3 Gent. Most true, if ever truth were pregnant by circumstance: that which you hear, you'll fwear you see, there is such unity in the proofs. The mantle of queen Hermione; her jewel about the neck of it; the letters of Antigonus found with it, which they know to be his character; the majesty of the creature, in resemblance of the mother; the affection of nobleness, which nature shows above her breeding; and many other evidences proclaim her with all certainty to be the king's daughter. Did you see the meeting of the two kings?

2 Gent. No.

3 Gent. Then have you lost a fight which was to be seen, cannot be spoken of. There might you have beheld one joy crown another; so, and in such manner, that, it seem’d, forrow wept to take leave of them ; for their joy waded in tears. There was casting up of eyes, holding up of hands, with countenance of such distraction, that they were to be known by garment, not by favour. Our king being ready to leap out of himself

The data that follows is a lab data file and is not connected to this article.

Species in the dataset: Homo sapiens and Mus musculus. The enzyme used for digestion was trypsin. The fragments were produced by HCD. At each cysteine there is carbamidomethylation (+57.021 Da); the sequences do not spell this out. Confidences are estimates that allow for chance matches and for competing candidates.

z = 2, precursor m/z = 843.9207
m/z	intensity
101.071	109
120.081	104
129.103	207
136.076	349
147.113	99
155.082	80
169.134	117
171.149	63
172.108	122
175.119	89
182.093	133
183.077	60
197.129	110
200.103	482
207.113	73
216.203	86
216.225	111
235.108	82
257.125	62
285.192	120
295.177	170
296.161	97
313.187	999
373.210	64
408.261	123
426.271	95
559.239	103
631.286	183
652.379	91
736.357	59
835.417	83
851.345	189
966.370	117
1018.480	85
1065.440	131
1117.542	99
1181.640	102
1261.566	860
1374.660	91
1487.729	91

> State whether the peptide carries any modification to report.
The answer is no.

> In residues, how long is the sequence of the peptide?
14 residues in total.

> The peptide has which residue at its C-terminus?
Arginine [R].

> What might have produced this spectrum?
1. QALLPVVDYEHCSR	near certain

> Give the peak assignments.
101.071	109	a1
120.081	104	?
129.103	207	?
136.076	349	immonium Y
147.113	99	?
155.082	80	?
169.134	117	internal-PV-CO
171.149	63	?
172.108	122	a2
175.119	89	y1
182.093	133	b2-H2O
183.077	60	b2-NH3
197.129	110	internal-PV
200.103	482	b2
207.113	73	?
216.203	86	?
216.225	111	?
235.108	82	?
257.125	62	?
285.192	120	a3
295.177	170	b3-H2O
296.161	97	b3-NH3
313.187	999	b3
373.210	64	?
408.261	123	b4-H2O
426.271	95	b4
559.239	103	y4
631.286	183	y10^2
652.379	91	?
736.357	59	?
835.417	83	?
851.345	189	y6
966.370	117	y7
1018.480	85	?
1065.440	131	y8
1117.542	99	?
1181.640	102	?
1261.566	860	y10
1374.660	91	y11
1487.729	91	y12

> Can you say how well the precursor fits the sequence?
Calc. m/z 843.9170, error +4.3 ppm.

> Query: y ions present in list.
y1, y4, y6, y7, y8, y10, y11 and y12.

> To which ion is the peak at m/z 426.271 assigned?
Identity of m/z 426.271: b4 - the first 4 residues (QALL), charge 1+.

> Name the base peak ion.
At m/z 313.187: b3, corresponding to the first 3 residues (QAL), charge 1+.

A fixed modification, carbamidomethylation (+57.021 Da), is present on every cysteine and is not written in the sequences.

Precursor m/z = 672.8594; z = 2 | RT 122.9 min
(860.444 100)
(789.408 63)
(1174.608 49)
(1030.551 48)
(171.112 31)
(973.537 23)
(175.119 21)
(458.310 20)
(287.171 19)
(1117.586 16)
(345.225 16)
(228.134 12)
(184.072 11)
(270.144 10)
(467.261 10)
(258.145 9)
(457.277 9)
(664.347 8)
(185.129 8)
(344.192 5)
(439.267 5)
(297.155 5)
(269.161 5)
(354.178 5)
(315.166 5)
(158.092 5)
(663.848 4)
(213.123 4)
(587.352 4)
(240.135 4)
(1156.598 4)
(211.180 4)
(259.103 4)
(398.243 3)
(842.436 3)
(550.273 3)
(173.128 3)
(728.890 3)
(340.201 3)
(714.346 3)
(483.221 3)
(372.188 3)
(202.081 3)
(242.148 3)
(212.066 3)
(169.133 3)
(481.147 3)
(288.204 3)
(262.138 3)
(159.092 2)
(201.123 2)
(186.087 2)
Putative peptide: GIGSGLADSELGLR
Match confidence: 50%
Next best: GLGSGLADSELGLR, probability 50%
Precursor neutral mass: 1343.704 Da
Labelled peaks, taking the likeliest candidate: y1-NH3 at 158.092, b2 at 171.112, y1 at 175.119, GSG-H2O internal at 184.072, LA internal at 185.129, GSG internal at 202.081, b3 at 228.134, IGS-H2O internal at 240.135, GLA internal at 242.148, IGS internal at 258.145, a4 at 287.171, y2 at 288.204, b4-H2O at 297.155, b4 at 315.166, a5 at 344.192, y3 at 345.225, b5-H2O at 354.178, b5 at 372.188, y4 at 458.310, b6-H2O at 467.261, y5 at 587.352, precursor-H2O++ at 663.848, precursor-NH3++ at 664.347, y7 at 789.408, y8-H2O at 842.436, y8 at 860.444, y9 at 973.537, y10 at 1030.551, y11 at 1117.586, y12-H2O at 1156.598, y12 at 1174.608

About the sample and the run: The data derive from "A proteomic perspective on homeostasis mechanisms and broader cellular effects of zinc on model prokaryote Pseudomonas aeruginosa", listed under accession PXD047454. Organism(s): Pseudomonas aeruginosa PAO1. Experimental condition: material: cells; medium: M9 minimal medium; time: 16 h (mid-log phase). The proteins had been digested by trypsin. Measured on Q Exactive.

, for joy of his found daughter, as if that joy were now become a loss, cries, o, thy mother, thy mother! then asks Bithynia forgiveness; then embraces his son-in-law; then again worries he his daughter with clipping her: now he thanks the old shepherd, who stands by like a weather-beaten conduit of many kings reigns. I never heard of such another encounter, which lames report to follow it, and undoes description to draw it.

2 Gent.


2 Gent. What, pray you, became of Antigonus, that carry'd hence the child?

3 Gent. Like an old tale still, which will have matters to rehearse, though credit be asleep, and not an ear open; he was torn in pieces with a bear : this avouches the shepherd's son, who has not only his innocence, which seems much, to justify him, but a handkerchief and rings of his, that Paulina knows.